Mental Health Research
‘Personality disorder as a moderator of psychiatric clinical outcomes’
Deakin University, VIC
“Given that personality disorder is highly prevalent in the clinical mental health population it seems pertinent that personality disorder should be taken into account in considering treatment options. ”
Following the completion of her Honours degree in psychology, Bianca worked as a Mental Health Program Worker. She then gained a full-time Research Assistant position at IMPACT Strategic Research Centre at Deakin University, where she worked on an internationally-funded multi-site randomised controlled trial looking at the efficacy of a novel therapy for schizophrenia.
Through her research and practical mental health work experience, Bianca became interested in individual differences that might affect clinical outcomes and commenced her PhD in June 2017. Her project is investigating personality disorder as a moderator of psychiatric clinical outcomes.
Personality disorders are a poorly recognised, yet global health problem and impose significant disease burden on the individual and wider community. Personality disorders are complex and often debilitating disorders and people display enduring and inflexible patterns of maladaptive behaviours, cognitions, and experiences that may lead to significant distress or impairment in functioning. Individuals with personality disorders often have comorbid psychiatric disorders (prevalence rates of 45.5% in clinical populations). This comorbidity is associated with a greater level of disability and poorer outcomes, such as frequent and ineffective health service utilization, suboptimal treatment, increased mortality, unemployment, and problematic relationships. Personality disorders, however, are often neglected in clinical and research settings, and not included in policy informing initiatives. As such, little is known about the influence of personality disorders on the clinical outcomes in psychiatric disorders.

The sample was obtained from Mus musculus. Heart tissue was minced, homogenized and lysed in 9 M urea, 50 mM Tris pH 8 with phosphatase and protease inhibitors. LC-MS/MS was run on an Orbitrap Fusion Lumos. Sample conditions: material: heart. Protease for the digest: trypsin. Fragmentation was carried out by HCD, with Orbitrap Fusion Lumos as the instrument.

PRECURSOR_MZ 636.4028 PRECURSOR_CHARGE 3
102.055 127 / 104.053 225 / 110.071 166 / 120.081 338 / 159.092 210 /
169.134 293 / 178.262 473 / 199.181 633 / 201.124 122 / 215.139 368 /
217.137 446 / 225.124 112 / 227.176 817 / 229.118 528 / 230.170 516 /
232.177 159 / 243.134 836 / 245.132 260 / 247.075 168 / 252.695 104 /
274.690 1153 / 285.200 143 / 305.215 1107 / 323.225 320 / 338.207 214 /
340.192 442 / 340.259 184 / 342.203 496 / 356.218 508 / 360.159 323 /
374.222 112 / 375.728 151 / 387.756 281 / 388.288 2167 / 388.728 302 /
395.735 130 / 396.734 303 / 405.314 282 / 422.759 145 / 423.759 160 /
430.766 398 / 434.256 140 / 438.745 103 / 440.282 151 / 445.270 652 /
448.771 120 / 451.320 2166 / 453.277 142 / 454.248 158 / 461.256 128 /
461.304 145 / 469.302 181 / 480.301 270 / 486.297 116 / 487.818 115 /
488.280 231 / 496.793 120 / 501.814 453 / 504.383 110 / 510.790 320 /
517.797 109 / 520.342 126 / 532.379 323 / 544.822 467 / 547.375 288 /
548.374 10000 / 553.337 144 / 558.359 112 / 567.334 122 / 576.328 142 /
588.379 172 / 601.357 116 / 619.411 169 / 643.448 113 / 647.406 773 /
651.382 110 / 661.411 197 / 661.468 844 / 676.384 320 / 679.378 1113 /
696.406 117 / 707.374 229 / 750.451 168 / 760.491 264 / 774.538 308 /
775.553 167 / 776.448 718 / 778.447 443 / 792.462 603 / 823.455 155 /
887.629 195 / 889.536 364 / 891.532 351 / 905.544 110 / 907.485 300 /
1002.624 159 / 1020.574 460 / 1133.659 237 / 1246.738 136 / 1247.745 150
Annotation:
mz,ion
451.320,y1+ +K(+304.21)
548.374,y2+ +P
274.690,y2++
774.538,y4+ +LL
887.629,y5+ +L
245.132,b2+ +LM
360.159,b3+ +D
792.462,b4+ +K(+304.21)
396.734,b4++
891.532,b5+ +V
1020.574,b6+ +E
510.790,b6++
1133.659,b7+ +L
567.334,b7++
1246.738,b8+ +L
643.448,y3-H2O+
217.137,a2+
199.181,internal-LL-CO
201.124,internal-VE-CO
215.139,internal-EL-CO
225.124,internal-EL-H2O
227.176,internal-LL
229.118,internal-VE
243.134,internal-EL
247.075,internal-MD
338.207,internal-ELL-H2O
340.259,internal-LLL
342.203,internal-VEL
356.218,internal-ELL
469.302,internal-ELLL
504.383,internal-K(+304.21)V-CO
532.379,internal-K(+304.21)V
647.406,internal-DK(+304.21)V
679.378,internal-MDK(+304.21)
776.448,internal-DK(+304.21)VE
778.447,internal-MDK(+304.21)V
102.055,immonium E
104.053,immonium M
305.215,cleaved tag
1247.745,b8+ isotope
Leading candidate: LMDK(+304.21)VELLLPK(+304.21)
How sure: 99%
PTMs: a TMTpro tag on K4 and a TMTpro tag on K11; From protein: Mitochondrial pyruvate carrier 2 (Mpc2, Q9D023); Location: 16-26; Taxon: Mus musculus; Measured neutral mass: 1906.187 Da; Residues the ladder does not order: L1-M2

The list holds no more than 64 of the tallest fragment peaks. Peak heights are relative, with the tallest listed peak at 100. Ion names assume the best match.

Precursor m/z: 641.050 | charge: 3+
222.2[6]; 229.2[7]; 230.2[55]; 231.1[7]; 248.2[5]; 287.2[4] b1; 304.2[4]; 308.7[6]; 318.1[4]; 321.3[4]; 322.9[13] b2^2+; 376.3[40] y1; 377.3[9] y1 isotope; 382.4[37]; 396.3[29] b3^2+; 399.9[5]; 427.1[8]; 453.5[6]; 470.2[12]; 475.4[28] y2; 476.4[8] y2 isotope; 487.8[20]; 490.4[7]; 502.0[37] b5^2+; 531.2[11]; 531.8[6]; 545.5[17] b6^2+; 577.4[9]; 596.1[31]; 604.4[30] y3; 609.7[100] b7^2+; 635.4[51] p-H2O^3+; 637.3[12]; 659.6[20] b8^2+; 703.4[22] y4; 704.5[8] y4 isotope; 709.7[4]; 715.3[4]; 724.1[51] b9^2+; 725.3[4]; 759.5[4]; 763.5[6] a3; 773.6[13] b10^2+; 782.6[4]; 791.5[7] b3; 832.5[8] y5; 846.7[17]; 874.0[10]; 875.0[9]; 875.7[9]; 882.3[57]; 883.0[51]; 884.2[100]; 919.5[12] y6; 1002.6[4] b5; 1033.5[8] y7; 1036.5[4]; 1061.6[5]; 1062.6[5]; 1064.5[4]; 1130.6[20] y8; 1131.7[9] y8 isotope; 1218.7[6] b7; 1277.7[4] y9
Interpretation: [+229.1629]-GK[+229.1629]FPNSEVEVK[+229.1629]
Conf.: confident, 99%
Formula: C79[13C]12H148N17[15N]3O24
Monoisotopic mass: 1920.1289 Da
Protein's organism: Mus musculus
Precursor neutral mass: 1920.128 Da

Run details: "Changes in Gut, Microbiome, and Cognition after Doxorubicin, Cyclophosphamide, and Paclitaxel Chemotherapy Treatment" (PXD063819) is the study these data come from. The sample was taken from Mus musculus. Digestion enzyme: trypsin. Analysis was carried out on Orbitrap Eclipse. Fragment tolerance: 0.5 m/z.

The aim of this project is to investigate whether and how personality disorder moderates clinical and epidemiological outcomes in psychiatric disorders. Firstly, personality disorder will be examined in relation to clinical outcomes (i.e., treatment response, withdrawal rates, adverse events, functioning, and quality of life) in the context of double-blind, randomised, placebo-controlled trials (RCTs) assessing efficacy of novel therapies for depression, schizophrenia, and bipolar disorders. Parallel to this, the influence of personality disorder will be investigated in the community utilising personality and mental health data from the ongoing Geelong Osteoporosis Study. Taken together these results will be translatable to clinical and epidemiological research and to broader clinical treatment.
Supervisors: Associate Professor Lana Williams, Professor Michael Berk, Dr Olivia Dean & Dr Alyna Turner